These campaigns have argued that bank penalty fees are excessive and may not even be legally enforceable. From 2007 onwards, campaigning around penalty fees gained more public attention, with the pressure resulting in all of the major five banks reducing their fees.
Then, in 2012, the credit card reforms also banned overlimit fees on credit cards. This means, if you got your card after July 2012, you won’t get a bank penalty fee for going over your credit card account limit. But for cards activated before the reforms, you could still be charged by some banks.
Balancing penalties against costs
The disparity between what it costs the bank to rectify the problem, and how much is charged to the customer for the inconvenience, has been a cornerstone of campaigns against bank penalty fees. Some of the other main views of contention have included:
- The banking industry maintains that its costs are commercially sensitive and thus cannot be released.
- There is no evidence available to the public that would support or refute how fair these charges might be, and if they relate to the actual costs borne by the banks.
- The actual figures for these penalty charges are murky, because banks in their annual reports do not separate out penalty charges from those that are levied for using ATMs and for maintaining customers’ accounts.
- Although estimates by the Consumer Action Law Centre and other consumer action groups always suggested that these penalties were worth hundreds of millions of dollars to the banks each year, in May 2009 the Reserve Bank of Australia published the true value of these bank penalty fees for the first time. In fact, they made the banks nearly $1 billion in 2008.
How the Bankers’ Association responded
In 2007, the Australian Bankers’ Association (ABA) replied to its critics regarding accusations that bank penalty fees were unfair and possibly illegal. It said:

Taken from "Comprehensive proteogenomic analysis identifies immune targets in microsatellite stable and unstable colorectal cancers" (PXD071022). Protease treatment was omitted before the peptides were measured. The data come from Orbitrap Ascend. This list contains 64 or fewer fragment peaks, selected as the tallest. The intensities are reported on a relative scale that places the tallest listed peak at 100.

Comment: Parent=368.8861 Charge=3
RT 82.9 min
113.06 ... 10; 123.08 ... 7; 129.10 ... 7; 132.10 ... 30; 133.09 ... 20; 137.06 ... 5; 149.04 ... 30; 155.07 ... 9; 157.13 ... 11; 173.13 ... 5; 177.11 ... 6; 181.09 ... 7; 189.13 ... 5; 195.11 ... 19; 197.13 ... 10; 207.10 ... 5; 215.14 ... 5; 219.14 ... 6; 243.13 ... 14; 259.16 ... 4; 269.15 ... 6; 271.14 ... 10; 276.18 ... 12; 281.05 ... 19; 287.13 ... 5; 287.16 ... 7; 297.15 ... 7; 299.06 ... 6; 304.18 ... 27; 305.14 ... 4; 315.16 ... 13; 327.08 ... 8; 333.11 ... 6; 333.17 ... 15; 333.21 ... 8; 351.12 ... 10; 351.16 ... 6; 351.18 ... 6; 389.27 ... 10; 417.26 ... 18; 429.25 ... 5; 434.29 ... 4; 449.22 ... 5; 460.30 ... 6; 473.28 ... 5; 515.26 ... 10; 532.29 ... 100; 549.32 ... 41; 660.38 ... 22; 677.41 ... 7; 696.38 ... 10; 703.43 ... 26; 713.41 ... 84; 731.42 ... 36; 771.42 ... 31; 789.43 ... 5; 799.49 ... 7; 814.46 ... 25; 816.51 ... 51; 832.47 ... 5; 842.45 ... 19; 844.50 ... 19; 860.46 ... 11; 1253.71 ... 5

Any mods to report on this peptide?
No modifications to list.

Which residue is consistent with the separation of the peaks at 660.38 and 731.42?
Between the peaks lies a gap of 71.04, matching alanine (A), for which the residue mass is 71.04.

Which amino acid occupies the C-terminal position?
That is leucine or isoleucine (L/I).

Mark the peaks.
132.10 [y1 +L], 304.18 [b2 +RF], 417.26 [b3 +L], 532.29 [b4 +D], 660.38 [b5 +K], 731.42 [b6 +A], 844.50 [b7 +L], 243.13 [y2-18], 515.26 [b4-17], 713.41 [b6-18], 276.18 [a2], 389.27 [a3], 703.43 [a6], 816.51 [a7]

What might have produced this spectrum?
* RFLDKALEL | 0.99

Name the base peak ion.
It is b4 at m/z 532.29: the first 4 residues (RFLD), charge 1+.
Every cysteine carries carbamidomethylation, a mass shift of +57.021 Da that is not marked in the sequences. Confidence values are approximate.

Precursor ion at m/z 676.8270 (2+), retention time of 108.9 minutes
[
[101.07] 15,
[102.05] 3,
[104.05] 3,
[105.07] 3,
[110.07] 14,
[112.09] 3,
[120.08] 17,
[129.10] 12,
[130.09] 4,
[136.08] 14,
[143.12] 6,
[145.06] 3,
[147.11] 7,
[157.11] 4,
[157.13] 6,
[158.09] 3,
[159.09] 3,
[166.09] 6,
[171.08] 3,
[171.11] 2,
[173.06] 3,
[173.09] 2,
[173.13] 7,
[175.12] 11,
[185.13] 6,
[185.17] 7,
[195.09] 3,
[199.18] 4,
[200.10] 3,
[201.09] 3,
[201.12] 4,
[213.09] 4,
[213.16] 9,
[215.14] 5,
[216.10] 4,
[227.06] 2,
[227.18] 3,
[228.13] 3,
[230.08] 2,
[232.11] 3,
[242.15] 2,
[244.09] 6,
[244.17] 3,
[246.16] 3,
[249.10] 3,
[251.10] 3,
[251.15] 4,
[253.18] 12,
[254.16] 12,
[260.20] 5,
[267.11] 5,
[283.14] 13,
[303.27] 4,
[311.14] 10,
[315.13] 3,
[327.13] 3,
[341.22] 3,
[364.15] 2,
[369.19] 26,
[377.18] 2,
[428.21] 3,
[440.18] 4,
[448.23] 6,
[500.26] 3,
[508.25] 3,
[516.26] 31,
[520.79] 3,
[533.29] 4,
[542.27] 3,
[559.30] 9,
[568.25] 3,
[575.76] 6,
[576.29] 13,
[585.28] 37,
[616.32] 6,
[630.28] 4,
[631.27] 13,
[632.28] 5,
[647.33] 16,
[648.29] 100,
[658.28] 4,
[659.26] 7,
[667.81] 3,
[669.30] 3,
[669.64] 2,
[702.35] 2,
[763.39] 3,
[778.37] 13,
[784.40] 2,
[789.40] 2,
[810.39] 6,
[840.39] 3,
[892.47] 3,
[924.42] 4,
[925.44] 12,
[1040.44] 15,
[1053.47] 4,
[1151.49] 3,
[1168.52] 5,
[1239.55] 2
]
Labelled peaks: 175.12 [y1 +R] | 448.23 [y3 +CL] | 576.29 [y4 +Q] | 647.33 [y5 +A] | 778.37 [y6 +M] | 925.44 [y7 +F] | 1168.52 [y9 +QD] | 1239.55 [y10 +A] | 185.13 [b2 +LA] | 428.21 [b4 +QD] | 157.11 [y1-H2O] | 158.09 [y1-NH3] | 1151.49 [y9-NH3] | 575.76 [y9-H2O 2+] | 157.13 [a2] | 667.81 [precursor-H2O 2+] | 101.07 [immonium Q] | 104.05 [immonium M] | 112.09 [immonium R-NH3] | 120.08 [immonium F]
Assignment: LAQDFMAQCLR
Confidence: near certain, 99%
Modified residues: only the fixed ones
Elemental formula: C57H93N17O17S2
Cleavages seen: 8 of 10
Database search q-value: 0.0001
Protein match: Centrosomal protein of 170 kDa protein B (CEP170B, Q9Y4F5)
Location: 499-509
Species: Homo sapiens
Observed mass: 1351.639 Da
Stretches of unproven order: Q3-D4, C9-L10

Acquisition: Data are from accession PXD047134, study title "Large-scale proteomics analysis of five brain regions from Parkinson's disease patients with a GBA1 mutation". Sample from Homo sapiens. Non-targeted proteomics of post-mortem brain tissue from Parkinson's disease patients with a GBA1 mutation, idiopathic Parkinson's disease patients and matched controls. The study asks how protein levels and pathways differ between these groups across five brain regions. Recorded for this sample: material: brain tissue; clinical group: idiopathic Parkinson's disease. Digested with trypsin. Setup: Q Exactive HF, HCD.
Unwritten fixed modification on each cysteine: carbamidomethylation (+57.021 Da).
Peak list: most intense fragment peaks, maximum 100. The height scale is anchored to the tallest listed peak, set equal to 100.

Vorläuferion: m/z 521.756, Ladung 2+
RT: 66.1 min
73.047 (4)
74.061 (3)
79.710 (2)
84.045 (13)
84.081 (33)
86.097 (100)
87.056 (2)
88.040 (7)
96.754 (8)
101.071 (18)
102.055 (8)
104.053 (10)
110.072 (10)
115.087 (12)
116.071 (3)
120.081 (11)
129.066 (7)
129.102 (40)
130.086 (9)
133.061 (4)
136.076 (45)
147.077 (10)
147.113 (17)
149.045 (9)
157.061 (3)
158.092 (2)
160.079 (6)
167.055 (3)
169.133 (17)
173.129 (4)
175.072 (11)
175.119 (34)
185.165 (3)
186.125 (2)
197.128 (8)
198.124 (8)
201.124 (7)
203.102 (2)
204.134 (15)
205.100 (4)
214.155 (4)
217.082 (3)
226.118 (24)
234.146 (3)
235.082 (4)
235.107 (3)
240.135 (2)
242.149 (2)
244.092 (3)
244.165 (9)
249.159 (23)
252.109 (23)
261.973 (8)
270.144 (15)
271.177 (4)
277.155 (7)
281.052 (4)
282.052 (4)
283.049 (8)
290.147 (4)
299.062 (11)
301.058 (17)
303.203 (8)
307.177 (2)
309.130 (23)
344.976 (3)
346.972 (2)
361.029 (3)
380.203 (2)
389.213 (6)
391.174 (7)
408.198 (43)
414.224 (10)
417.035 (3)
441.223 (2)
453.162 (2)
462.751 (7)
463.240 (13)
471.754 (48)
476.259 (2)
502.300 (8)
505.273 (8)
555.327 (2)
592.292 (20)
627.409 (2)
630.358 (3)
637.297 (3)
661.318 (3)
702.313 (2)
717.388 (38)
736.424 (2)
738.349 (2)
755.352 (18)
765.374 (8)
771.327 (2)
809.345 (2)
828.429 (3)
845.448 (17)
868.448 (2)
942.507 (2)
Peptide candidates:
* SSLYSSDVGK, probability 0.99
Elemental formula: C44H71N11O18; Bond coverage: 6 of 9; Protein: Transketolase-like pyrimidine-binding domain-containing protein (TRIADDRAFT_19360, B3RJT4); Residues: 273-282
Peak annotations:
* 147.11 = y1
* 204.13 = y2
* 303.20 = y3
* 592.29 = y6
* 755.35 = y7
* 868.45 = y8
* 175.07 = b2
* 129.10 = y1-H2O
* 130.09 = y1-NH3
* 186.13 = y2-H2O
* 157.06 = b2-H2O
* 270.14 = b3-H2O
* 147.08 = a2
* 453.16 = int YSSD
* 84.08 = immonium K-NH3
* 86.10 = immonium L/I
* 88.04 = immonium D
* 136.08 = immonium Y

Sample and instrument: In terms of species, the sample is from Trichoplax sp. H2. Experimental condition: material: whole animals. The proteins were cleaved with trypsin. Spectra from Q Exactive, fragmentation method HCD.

“We recognise that there has been extensive community debate about these fees. The ABA’s member banks are reviewing their terms and conditions on relevant products.”
Since then, the ABA’s member banks have been more open about their penalty fees – commonly referred to as “exception fees” – which has certainly allowed for a more informed choice of banks and banking products for consumers. The ABA did defend their stance somewhat, saying that their exception fees are perfectly avoidable if customers pay more attention to the state of the bank accounts so that their transactions remain within limits.
Historic comparison: 2008 bank penalty fees on standard accounts
To give you an idea of how much these campaigns have changed, we thought it would be interesting to look at how things stood in 2008. At this time, fees were still on the rise.
According to the Reserve Bank of Australia, from 2000 to 2008 credit card late payment penalty fees rose from an average of $20 to $31, whilst credit card over-limit fees rose from $0 to an average of $30. As of May 2008, these were the bank penalty fees charged by the five major banks:
|Bank||Periodic payment dishonour||Direct debit dishonour||Overdrawn account||Outward cheque dishonour||Inward cheque dishonour||Stop cheque||Credit card late payment||Credit card over limit|
|Commonwealth||$35||$35||$30 (Charged per day, not per item)||$35||$0||$15||$20||$0|
|National Australia Bank||$0-$30||$0-$30||$0-$30||$0-$30||$0||$15||$30||$25|
|St.George||$45||$45||$38||$45||$0||$8/15 ($15 for staff-assisted; $8 through phone or internet banking)||$35||$35|
|Westpac||$35||$35||$40 (Charged per day, not per item)||$35||$0||$12||$35||$35|
The penalty fee situation overseas
Bank penalty fees are not an issue that’s limited to Australia. In 2006, the UK’s Office of Fair Trading (OFT) investigated credit card charges and decided that they were at a “significantly higher level than is legally fair”, with the illegal portion of fees totalling £300 million (over $700 million). The OFT advised credit card companies that it would consider anything above £12 (around $29) for a penalty charge to be unfair. As a result, UK consumer action groups have seen thousands of consumers recoup their unfair losses from the banks.
However, whilst in the UK the OFT has the power to make these investigations under the Unfair Contract Terms laws, the only place in Australia where similar legislation exists is Victoria. In New Zealand, the Commerce Commission is also investigating credit card late payment fees, which, under New Zealand law, must be “reasonable”.Back to top
Bank penalty fees can be a nasty surprise if you’re not aware of them. But understanding what these fees are and when they may apply to your specific accounts will help you avoid and reduce these costs. Meanwhile, looking at the history campaigns against penalty fees can provide you with the insights and resources you need if you ever want to contest a charge on your accounts.